I knew it was not over the first time, though. I was hiding away from society, afraid of stigma, when I realized I had nothing to be ashamed of. Still, something wasn’t right. I was still afraid and jumpy. My doctor switched my meds but lowered my medication too much. I relapsed and was right back where I started.

When they wheeled me into the psych ward, I saw familiar workers there and I felt ashamed. When I still wasn’t better after two weeks, I went back to the structured residence. When they picked me up for this residence, I felt ashamed again. Yes, it happened again. Yes, I know I was just here.

That’s what was on my mind. Also in my mind was the belief that I was the stable one. I had it together. I had no idea I was sick until I woke up gradually from the sickness. It was like the fog had cleared. In that clearing, I felt gratitude for my life. I had been so cut off from it that I felt I had nothing. The mania was controlled enough that I could still be productive at a more ambitious level. The depression was harder to tap into. The psychosis, the main reason I was there, was completely gone. I was a new me.

And yet I had a secret: the whole time, I prayed constantly. Every thought was a prayer. It was all I had. I acted cool, but I was scared out of my mind. I was a warrior who wanted to be stronger than I felt inside. I wanted to make a difference. I wasn’t able to help people in the system except by telling my story. I realized many people had unhealthy boundaries and could be toxic to their peers. I was so self-disciplined in the hospital that one of the nurses said, “We don’t think anything’s wrong with you, Sarah.”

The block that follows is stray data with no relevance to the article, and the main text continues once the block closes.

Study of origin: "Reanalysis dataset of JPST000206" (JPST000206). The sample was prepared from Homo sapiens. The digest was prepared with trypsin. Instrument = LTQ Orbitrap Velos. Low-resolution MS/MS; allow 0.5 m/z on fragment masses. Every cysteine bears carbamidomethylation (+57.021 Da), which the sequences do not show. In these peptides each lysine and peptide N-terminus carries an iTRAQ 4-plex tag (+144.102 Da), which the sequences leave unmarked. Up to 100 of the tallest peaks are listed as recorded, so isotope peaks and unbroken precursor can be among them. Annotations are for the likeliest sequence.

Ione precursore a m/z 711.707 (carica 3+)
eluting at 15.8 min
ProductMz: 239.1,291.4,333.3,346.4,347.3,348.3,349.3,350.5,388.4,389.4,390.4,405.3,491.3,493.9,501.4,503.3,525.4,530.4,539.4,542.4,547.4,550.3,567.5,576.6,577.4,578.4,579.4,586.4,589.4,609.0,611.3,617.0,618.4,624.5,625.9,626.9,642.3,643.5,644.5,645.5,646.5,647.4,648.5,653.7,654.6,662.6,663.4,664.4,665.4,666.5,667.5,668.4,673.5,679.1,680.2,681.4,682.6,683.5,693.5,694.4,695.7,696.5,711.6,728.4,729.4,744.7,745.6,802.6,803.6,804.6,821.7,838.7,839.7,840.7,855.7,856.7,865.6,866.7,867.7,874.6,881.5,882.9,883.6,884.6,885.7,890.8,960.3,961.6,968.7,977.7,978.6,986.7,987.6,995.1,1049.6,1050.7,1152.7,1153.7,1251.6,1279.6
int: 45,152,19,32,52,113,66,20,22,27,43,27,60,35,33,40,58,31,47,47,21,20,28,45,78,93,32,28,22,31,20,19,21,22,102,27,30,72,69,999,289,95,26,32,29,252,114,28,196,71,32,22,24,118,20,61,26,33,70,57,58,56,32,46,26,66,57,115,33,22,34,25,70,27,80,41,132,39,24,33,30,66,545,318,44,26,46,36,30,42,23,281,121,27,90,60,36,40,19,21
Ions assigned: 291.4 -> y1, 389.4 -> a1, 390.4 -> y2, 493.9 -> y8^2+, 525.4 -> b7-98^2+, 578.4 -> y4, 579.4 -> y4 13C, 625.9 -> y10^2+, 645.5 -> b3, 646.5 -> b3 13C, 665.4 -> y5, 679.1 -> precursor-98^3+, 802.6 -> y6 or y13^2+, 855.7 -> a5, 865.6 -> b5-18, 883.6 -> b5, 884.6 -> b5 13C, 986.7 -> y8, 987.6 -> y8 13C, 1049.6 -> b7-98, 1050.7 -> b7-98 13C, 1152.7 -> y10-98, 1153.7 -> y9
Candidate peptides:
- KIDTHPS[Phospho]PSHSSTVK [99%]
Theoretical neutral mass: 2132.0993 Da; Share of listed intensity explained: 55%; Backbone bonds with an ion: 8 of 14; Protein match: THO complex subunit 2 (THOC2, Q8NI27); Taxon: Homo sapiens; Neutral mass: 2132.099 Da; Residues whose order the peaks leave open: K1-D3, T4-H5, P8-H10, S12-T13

But that self-discipline destroyed me, and it was why I had to go back a second time.

But God. I trusted and called out to God in my mind. God fixed my mistakes and the psychiatrist’s mistakes. I got to start over. I got to try different medications in a safe environment after being more honest. And, most of all, I got to live again.

I had my friends back, my family back, two legs to run on, two arms to squeeze my loved ones with, observations to write about, people to meet, places to go and oh, things to do! I was happy again because I had a life to live. Mountains had been moved in my mental health, and I knew I could do something good with it. I was ready. Ready to fight, ready to learn, ready to salvage what was left behind.

Sometimes, we are reduced to simply being an observer. I encourage you, though, to wait. That patience might beckon you to God’s great calling and you may find yourself asking–what can I do? Who can I help? What is my why?

When you can answer those questions, you can begin to move mountains. Whatever your mountain is, there is hope. Be brave. Stay strong. Surrender.

Good luck.

About Sarah:

Sarah Jeanne Browne is speaker, writer and activist. She is a self help writer who has been published on Forbes, Lifehack, Tiny Buddha, Thrive Global, Elephant Journal, and more. She has led workshops for youth on leadership for The Peal Center, Pennsylvania Youth Leadership Network, and The Woodlands Foundation. Sarah is a “lived experience” speaker and writer with bipolar who fosters better understandings of mental health to end stigma. Sarah promotes how to surrender or let go as her philosophy in all her writing- self help for sites, books or otherwise. Her website is, twitter @sarahjbrowne and